Then, the situation got worse.
The woman who owned the car said, “You know that car won’t roll, right?”
I went cold. We’ve fooled around with a lot of old vehicles, and no matter how bad they were, they would at least roll!
“It won’t ROLL?” I heard my Dad ask, like maybe she had misspoken.
“No,” she said. “It doesn’t roll. My husband thought the emergency brake might be stuck.”
To make a long story a little shorter, suffice to say that we confirmed that the car indeed, would not roll. As an added bonus, all four tires were flat. Standing there shivering in the cold, in a strange city, in a strange state, having gone from elation at finding the car, to desperation, we decided to attempt to hand-crank the car onto our trailer. No luck.
After a good deal of experimentation, lots of silent cussing, and buckets of cold sweat, we placed a rolling two-ton floor jack under the rear axle, and inch by painful inch, cranked the car onto the trailer. We’d get the jack in place. Dad would strain for all he was worth on the crank. The car would creep forward 4 or 5 inches. Then it would fall off the jack. We’d jack the car up again, and start all over.
We attracted an audience of neighbor children who evidently never had seen a minister quivering with exhaustion and rage straining to be on his best behavior. Or (it seemed) two grown daughters, feeling guilty about buying a hunk of junk, sight-unseen that they thought would be the answer to a lifelong dream for their Dad, grimly determined to make it work. After three hours, one old man and two girls managed to manhandle the car up and onto the trailer.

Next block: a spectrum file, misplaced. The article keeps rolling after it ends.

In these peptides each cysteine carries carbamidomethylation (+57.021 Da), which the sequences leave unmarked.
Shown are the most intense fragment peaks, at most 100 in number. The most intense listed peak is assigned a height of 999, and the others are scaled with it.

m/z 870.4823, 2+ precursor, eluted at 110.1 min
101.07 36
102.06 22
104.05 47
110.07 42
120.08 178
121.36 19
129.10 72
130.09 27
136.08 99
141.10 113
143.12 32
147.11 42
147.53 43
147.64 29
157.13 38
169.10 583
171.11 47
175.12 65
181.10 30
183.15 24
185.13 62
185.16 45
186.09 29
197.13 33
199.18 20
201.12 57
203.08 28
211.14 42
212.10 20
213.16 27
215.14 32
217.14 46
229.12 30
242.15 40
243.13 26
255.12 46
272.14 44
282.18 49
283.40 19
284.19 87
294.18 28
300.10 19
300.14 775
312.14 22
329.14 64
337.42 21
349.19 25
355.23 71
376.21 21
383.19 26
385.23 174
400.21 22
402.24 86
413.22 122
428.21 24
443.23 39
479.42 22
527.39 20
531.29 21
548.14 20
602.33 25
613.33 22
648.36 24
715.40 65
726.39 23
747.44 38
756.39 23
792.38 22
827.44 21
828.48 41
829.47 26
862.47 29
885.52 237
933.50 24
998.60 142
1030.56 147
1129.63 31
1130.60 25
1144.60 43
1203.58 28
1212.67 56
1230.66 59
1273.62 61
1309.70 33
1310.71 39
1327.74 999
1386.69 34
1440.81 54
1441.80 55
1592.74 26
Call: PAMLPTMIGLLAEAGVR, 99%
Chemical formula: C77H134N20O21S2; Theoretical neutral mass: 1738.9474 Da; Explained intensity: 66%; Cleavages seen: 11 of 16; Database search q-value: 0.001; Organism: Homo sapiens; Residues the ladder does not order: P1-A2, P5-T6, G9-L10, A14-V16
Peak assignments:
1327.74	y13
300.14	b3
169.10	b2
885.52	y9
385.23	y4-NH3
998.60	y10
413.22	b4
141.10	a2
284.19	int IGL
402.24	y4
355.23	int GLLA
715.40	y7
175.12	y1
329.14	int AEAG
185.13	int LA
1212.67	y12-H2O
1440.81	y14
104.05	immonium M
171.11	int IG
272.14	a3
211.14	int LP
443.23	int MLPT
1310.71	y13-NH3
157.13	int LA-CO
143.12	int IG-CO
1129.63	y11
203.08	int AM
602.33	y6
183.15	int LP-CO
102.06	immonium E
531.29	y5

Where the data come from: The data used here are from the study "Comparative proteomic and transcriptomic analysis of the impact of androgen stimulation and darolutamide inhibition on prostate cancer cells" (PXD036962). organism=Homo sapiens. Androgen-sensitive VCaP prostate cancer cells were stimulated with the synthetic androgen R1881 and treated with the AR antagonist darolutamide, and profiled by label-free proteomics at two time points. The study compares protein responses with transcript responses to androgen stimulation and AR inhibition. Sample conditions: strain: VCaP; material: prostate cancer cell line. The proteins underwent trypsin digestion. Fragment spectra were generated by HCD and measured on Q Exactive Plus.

Wet, cold, and shivering, we clambered into the cab of our pickup and began the long drive home. Unfortunately, a storm moved into the region and most of our drive through Ohio, Indiana, Illinois, and Wisconsin was in wind, snow and icy roads. Somewhere in Wisconsin we got into a traffic jam, created by crashes along the icy highway, that was miles long. The trailer hauling our ’59 was rear-ended twice; fortunately, no damage was done.
Once we got a few miles under our wheels and a few hours closer to home, we began to see the car as less of a wreck and more of an opportunity. The sheet metal is intact and the car is “all there.” Dad said he’d looked at another ’59 several years ago that was in worse condition, and that owner was asking $5,000 more than we spent on our eBay purchase.
In fact, it looks like somebody put a lot of time working on the car before either giving up or getting tired of all the work. The glass is all good and the body is in relatively good shape, although the front top quarter fenders need some special attention due to rust. We’ve already located a source for all the necessary replacement parts to operate the retractable hard top. The interior is in very good shape, as the car had been stored in a barn. The very first day we brought it home, we had four or five folks who were just driving by stop and ask if it was for sale.
A local Skyliner enthusiast even drove his show car over one day, as he had heard from other "car guys" that a new Skyliner was in town, sitting in our horse pasture beside a busy highway (waiting its turn in the garage). He just wanted to see the '59 and visit with Dad about the car. That was a great treat.
Now that my '54 Stovebolt project is winding down, we're all looking forward to helping Dad get his '59 on the road!
Kimberly related this story in the Greasy Spoon on May 27. Some of my favorite reactions were:
Hence, we got the pictures and figured now this is a SAGA! ~~ Editor